Marvel Announces Phase 4 Slate at SDCC

This past Saturday evening, the Marvel Studios’ panel at San Diego Comic Con served as the place of Marvel’s official unveiling of Phase 4 of the Marvel Cinematic Universe. This wasn’ surprising, and honestly, the biggest surprise of the night was just how different the slate reveal was this time from the last time Marvel Studios unveiled their epic plans. The last time they did so was five years ago in October 2014 where the studio revealed nine upcoming films that would premiere following the imminant release of Avengers: Age of Ultron and Ant-Man in 2015. 

Here is what we know now about Marvel Studio’s imminant plans: 


May 1, 2020 – Black Widow, Directed by Cate Shortland (Somersault, Lore, Berlin Syndrome)

November 6, 2020 – Eternals, Directed by Chloe Zhao (The Rider)

February 12, 2021 – Shang-Chi and the Legend of the Ten Rings, Directed by Destin Daniel Cretton (Short Term 12, Just Mercy

May 7th, 2021 – Doctor Strange in the Multiverse of Madness, Directed by Scott Derrickson (Sinister, Doctor Strange

November 5th  2021 – Thor: Love and Thunder, Directed by Taika Waititi (Thor Ragnarok, Jojo Rabbit)

Release Date N/A – Black Panther 2, Directed by Ryan Coogler (Black Panther)

Release Date N/A – Guardians of the Galaxy 3, Directed by James Gunn (GotG 1 and 2)

Release Date N/A – Spiderman 3, Directed by Jonn Watts (Spiderman 1 and 2)

Release Date N/A – Blade

Release Date N/A – Captain Marvel 2

Release Date N/A – Fantastic Four

Release Date N/A – Untitled X-Men/Deadpool/Mutants

Disney+ Exclusive TV Shows 

August 2020 – The Falcon and the Winter Soldier 

Spring 2021 – WandaVision

Spring 2021 – Loki 

Summer 2021 – What if…? 

Fall 2021 – Hawkeye 

One of the biggest surprises for Phase 4 is how small it is relative to Phase 3. The slate only reveals films and TV shows for 2020 and 2021 which had to be hidden to protect from spoilers for Avengers: Endgame

The other big surprise of the slate is there’s not going to be a massive event film or teamup movie in the MCU’s immediate future. At the offset, none of what we’ve seen seems to be building to anything serious or dramatic. These all appear to be one-off films. It’s unclear what that means in regards to the narrative of the MCU, but it’s unlikely they’ll go more than a phase or two without something massive given how Avengers: Endgame has become the highest grossing film of all time. 

The name of the game here seems to be a combination of short term commitments and experimentation. They’re hiring on tons of indie directors, adding new characters to the lineup, and letting the kinds of films the MCU can allow to diversify slightly by adding horror and martial arts to the lineup of film genres. Disney also seems to have learned their lesson about dense plotting after having to change the Phase 3 plans multiple times to add Spiderman Homecoming, Spiderman Far From Home, and Ant-Man and the Wasp to the lineup while deleting Inhumans. It’s likely Phase 5 and 6 will be in two to three year bursts as well.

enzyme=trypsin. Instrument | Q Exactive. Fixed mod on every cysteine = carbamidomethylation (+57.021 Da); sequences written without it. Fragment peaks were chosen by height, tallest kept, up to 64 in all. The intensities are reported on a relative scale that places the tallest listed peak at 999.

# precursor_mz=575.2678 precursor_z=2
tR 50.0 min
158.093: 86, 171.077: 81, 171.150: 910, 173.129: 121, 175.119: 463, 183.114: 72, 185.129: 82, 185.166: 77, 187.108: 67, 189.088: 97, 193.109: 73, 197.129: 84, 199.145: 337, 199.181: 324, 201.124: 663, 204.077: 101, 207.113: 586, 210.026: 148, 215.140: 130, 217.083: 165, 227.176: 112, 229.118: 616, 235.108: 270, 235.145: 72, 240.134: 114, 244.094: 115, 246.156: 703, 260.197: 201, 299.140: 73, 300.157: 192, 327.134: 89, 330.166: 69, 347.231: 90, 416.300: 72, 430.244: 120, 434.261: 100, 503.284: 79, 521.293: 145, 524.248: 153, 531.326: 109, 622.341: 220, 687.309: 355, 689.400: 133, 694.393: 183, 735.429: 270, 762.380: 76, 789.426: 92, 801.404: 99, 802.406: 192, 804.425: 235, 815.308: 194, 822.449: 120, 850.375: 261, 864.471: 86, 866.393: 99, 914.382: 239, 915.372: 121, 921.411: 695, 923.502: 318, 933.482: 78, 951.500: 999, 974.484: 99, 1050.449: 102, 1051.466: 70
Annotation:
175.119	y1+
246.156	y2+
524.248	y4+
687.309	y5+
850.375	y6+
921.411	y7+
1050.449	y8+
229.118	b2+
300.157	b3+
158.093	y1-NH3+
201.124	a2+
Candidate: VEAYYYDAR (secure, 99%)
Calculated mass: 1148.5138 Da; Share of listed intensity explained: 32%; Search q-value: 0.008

Most of these movies and shows had already been tacitly announced by Disney due to them having spent the last several months publicly casting actors and hiring directors and screenwriters for the films, so most of this isn’t shocking. Of course, the complete out of nowhere surprise of the night was the announcement of Blade starring Mahershala Ali (Green Book, Alita: Battle Angel). There’s no indication when that’s due for release, but if they’ve cast their lead, then it’s in serious preproduction and likely due in about two to three years. The same is true for Marvel’s other massively anticpated sequels to Black Panther, Guardians of the Galaxy, and Spiderman, which have yet to have release dates announced.

There’s still alot we don’t know, of course. Spiderman wasn’t officially acknowledged at the show likely due to rights sharing issues regarding the recent release of Spiderman: Far From Home. While it’s clear Sony will likely renew their contract with Disney to keep Tom Holland in the MCU, it’s likely the contract on that won’t be signed until the movie leaves theaters although it’s likely a done deal. We also heard very little about what their plans for Ant-Man are or what the enormous plans for the X-Men and Deadpool are as of yet. 

While it would’ve been nice to have a longer more comprehensive plan to scrutinize and think over, the current Phase 4 plans are exciting, fresh, and risky, and that’s a good sign Marvel Studios thinks they’ll be able to weather out the storm of disinterest and gradually decreasing box office returns that have hit the rest of Hollywood. Long live the king! 

What do you think about the announced slate for Phase 4? Do you like it? Hate it? Desperately want something you didn’t get? Let us know! 

Tyler Hummel

Born into the unexplored residential backwater of Chicago, Tyler Hummel is a graduate of Tribeca Flashpoint College where he studied Sound Design for Film and Interactive Media. When he isn't hosting his public access talk show The Fox Valley Film Critics or collecting DragonBall Z figurines, he enjoys writing and directing short films. As with Rick from Casablanca, "he's a man like any other man, just more so!"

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